Star Spangled Banner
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Lesley Nelson-Burns

This melody was first published in England circa 1780 as To Anacreon in Heaven. The melody was probably written by British composer John Stafford Smith. The words to that song were written by Ralph Tomlinson. Both were members of the Anacreontic Club of London. To Anacreon in Heaven was their theme song. The Anacreontic Club was a group of wealthy men who met to celebrate music, food and drink.

The melody was particularly popular in America during the War of 1812 and several Americans wrote patriotic songs to it. The most famous of these was Francis Scott Key, an American lawyer.

While aboard an English ship trying to secure the release of a friend, Francis Scott Key witnessed the bombardment of Fort McHenry. When the bombardment was over, the American flag was still flying. He wrote a poem The Defense of Fort McHenry, which was first printed anonymously on a broadside in 1814. On September 20 it was published in The Baltimore Patriot. Key's brother-in-law suggested he set the words to the tune To Anacreon in Heaven. When the sheet music was published in 1815, the name was changed to The Star Spangled Banner. The song was first adopted by the army and navy as the national anthem. It was officially recognized as the American National Anthem in 1931 by an act of Congress.

Oh, say, can you see, by the dawn's early light,
What so proudly we hail'd at the twilight's last gleaming?
Whose broad stripes and bright stars, thro' the perilous fight,
O'er the ramparts we watch'd, were so gallantly streaming?
And the rockets' red glare, the bombs bursting in air,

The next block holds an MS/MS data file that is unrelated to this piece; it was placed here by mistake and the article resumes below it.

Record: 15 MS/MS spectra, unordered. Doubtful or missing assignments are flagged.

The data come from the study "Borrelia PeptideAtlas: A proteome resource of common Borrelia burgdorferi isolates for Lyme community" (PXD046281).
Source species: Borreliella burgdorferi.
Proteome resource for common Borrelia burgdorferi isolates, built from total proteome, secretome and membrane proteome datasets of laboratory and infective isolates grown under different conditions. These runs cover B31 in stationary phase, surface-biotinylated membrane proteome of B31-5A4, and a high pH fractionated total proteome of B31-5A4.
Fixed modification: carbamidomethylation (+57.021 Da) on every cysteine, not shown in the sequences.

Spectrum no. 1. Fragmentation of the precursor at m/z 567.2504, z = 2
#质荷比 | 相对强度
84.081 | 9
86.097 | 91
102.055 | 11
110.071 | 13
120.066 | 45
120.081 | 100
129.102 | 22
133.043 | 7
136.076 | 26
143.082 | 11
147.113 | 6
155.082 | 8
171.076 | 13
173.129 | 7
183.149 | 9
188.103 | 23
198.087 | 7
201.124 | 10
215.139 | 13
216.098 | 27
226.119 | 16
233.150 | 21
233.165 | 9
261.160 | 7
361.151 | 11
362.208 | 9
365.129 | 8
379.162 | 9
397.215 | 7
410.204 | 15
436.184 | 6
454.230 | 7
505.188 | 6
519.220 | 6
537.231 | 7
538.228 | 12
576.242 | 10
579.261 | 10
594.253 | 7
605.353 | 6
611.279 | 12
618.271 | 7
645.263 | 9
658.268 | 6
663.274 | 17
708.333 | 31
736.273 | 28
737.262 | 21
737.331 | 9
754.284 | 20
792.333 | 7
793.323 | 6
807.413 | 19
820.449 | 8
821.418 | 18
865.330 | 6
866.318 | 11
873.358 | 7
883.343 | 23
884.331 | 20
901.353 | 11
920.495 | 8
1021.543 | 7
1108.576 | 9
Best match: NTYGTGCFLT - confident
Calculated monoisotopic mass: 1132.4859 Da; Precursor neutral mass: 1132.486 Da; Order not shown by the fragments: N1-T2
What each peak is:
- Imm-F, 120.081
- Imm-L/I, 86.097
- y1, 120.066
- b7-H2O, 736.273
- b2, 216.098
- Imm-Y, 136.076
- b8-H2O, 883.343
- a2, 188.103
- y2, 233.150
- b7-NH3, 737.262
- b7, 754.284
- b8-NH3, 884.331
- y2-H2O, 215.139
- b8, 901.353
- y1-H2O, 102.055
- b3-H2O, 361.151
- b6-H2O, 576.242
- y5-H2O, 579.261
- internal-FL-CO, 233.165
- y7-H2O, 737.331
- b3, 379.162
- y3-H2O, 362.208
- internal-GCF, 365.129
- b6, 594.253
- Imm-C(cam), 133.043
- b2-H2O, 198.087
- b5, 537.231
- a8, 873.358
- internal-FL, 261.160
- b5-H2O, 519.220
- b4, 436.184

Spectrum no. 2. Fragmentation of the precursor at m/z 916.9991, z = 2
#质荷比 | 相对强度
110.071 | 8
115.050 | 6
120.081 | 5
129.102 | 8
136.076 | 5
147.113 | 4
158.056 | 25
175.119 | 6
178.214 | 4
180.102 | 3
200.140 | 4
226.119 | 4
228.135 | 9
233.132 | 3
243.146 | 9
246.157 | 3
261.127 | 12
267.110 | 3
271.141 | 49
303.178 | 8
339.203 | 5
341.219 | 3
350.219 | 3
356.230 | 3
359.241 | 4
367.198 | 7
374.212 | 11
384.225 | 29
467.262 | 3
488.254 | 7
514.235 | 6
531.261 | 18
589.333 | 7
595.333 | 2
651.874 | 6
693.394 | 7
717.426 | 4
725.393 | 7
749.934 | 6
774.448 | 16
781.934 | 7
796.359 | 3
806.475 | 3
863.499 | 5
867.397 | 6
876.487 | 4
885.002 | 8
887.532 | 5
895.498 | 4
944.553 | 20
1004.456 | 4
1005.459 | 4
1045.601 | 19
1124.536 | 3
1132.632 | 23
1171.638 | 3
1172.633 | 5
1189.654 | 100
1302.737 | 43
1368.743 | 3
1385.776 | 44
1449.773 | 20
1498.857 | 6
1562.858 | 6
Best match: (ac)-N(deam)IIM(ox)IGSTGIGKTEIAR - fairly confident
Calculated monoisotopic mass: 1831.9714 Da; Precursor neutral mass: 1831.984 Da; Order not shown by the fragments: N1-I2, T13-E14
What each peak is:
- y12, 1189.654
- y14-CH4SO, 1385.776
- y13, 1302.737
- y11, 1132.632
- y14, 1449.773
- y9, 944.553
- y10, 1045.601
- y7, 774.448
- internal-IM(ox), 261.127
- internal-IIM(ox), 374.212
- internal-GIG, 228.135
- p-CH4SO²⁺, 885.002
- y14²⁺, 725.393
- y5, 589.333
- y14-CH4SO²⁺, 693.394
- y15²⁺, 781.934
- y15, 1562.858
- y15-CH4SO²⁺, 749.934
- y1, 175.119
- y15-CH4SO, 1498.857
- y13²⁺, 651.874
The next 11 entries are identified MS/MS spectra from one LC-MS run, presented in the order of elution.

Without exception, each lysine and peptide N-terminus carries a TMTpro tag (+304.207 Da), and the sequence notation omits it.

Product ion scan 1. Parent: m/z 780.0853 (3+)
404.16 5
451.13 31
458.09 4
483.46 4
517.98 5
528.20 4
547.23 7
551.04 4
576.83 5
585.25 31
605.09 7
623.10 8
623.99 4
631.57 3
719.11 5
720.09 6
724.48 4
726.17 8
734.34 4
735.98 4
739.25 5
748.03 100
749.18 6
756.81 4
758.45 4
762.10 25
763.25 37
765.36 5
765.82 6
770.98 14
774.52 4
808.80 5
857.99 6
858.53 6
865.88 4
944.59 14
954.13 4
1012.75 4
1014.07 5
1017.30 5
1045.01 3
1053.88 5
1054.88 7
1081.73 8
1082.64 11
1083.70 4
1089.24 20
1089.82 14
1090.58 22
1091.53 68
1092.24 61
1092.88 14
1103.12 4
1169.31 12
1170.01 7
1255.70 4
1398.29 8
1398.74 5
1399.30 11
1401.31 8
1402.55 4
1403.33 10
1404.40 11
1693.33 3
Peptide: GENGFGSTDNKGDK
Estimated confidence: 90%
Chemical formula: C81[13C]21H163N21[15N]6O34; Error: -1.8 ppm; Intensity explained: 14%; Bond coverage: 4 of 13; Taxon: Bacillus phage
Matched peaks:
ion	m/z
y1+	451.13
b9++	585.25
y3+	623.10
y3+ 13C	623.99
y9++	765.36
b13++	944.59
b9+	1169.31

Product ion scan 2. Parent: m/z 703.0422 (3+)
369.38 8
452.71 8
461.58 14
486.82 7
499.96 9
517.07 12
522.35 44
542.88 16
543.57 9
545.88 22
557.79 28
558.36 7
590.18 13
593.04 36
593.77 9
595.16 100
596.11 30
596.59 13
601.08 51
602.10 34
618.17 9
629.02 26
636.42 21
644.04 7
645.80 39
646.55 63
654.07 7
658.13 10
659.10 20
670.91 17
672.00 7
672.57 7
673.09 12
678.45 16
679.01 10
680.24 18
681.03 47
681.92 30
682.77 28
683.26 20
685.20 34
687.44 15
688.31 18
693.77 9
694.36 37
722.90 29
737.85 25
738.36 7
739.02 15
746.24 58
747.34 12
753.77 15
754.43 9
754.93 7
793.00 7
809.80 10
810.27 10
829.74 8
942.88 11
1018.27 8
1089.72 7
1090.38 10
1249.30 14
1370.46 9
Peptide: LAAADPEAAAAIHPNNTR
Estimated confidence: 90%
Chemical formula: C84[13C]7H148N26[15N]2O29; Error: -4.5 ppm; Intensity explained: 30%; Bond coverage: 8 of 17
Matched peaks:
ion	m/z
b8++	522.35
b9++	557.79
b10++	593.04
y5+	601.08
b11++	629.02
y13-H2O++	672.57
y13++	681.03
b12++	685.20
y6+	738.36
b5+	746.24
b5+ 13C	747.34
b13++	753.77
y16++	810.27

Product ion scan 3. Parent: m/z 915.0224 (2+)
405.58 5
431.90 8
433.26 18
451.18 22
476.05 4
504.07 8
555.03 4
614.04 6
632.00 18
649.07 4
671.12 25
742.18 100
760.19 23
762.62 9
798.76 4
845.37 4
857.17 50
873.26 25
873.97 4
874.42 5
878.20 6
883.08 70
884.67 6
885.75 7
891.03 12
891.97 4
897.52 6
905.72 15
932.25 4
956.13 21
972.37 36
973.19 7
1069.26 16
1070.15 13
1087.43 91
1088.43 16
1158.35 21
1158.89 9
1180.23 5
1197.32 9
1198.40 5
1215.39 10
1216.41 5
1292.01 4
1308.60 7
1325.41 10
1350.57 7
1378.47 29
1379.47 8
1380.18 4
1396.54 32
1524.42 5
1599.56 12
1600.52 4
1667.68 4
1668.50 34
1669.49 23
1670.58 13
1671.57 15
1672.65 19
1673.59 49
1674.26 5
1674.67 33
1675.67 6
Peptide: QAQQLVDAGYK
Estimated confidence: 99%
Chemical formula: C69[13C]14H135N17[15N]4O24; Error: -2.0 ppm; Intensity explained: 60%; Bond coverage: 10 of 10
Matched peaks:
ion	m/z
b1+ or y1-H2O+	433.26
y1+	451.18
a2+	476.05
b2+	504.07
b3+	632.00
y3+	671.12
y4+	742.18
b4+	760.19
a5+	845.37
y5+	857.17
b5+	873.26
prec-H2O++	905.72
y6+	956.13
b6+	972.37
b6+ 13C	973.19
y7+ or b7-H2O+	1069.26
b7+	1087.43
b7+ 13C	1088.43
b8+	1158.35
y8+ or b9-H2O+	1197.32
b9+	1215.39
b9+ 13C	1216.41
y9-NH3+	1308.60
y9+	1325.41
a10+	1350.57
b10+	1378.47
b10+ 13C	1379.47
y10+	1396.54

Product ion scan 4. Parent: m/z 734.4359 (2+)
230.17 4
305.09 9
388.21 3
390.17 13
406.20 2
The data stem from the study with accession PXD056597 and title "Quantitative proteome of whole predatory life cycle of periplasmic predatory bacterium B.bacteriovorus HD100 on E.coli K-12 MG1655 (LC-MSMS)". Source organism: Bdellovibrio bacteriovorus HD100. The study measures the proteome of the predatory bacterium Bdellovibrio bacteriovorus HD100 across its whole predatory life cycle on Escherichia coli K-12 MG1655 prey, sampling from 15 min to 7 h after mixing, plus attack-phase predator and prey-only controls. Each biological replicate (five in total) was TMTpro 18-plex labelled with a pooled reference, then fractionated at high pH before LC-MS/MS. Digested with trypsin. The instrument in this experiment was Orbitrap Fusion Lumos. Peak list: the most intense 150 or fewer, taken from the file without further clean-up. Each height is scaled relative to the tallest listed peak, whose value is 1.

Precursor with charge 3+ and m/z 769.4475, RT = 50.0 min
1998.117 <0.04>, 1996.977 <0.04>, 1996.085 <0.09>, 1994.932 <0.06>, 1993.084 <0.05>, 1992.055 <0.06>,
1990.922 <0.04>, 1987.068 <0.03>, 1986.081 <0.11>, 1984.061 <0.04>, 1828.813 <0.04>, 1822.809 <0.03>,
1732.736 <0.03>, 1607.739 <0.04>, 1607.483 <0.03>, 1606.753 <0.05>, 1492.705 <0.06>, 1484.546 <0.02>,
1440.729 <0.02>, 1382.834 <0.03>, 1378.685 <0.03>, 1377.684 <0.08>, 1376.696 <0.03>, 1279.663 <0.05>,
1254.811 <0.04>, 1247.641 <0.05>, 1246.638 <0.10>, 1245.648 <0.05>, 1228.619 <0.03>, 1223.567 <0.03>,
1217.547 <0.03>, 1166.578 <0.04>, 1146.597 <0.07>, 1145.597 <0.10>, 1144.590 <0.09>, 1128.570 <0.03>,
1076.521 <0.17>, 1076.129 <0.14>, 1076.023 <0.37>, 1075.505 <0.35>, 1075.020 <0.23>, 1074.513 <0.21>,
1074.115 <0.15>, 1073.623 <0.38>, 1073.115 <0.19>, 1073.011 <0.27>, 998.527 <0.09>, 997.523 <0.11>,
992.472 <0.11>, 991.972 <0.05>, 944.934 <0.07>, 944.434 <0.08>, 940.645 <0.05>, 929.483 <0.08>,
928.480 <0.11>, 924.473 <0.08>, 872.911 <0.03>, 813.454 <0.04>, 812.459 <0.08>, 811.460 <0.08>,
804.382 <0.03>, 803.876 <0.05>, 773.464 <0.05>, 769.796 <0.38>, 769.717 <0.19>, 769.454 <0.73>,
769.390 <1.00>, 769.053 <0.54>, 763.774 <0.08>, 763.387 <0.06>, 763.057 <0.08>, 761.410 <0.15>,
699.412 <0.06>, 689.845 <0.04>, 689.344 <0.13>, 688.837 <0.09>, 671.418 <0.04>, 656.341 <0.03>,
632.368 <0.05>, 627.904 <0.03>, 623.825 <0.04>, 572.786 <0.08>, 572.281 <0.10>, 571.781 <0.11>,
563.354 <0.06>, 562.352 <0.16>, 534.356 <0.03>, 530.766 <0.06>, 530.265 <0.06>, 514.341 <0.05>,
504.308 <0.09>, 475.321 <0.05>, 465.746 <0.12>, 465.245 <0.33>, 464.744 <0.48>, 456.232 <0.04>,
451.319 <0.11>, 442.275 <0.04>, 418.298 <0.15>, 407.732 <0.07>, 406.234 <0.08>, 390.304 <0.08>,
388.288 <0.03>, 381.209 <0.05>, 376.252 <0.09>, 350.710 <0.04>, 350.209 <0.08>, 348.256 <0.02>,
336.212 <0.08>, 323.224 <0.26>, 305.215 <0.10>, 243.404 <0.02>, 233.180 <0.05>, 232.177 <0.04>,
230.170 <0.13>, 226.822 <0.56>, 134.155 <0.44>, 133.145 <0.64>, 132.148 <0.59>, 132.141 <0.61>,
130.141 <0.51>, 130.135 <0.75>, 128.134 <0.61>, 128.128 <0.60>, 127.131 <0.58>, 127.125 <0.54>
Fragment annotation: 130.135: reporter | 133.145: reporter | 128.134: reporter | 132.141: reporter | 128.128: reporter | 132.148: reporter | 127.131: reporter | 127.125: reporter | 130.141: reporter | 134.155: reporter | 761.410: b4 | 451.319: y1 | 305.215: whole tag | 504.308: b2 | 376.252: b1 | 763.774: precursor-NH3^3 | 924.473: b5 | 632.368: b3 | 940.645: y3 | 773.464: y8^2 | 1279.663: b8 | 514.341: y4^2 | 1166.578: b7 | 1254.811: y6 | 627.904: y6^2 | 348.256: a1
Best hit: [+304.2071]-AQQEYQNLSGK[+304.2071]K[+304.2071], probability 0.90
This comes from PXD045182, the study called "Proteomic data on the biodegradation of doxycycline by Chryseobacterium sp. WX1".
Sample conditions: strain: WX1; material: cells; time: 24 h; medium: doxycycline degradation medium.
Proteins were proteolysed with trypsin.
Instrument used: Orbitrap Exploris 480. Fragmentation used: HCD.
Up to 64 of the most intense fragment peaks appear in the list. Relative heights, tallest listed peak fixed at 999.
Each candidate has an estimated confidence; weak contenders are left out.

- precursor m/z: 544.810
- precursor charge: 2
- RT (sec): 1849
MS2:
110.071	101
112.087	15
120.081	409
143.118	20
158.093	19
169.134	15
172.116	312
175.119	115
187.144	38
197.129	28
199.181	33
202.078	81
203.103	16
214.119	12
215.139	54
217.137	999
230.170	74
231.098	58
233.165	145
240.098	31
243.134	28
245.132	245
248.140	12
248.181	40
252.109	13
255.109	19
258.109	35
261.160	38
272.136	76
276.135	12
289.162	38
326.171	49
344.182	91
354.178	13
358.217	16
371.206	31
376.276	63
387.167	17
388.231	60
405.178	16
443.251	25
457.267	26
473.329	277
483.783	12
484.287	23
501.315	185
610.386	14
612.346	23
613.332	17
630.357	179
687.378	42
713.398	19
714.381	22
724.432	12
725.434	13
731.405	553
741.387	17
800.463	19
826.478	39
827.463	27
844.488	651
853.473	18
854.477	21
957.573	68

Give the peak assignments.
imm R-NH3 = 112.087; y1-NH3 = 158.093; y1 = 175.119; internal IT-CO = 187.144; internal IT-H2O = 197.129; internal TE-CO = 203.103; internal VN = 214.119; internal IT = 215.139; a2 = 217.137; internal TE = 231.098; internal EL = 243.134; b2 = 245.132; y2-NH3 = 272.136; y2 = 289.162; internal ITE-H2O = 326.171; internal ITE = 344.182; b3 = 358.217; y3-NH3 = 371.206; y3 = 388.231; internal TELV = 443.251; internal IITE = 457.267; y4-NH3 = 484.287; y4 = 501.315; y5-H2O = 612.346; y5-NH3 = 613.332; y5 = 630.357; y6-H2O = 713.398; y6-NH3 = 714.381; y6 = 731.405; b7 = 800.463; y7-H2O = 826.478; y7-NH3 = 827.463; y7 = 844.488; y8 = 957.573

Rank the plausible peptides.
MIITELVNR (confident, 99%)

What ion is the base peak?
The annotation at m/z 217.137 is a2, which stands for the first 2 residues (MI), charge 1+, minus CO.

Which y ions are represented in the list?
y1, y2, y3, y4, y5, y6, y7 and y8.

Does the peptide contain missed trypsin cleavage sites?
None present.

Gave proof thro' the night that our flag was still there.
O say, does that star-spangled banner yet wave
O'er the land of the free and the home of the brave?

On the shore dimly seen thro' the mists of the deep,
Where the foe's haughty host in dread silence reposes,
What is that which the breeze, o'er the towering steep,
As it fitfully blows, half conceals, half discloses?
Now it catches the gleam of the morning's first beam,
In full glory reflected, now shines on the stream:
'Tis the star-spangled banner: O, long may it wave
O'er the land of the free and the home of the brave!

And where is that band who so vauntingly swore
That the havoc of war and the battle's confusion
A home and a country should leave us no more?
Their blood has wash'd out their foul footsteps' pollution.
No refuge could save the hireling and slave
From the terror of flight or the gloom of the grave:
And the star-spangled banner in triumph doth wave
O'er the land of the free and the home of the brave.

O, thus be it ever when freemen shall stand,
Between their lov'd homes and the war's desolation;
Blest with vict'ry and peace, may the heav'n-rescued land
Praise the Pow'r that hath made and preserv'd us as a nation!
Then conquer we must, when our cause is just,
And this be our motto: "In God is our trust"
And the star-spangled banner in triumph shall wave
O'er the land of the free and the home of the brave!

Related Links
From Songs of America and Homeland
See Bibliography for full information.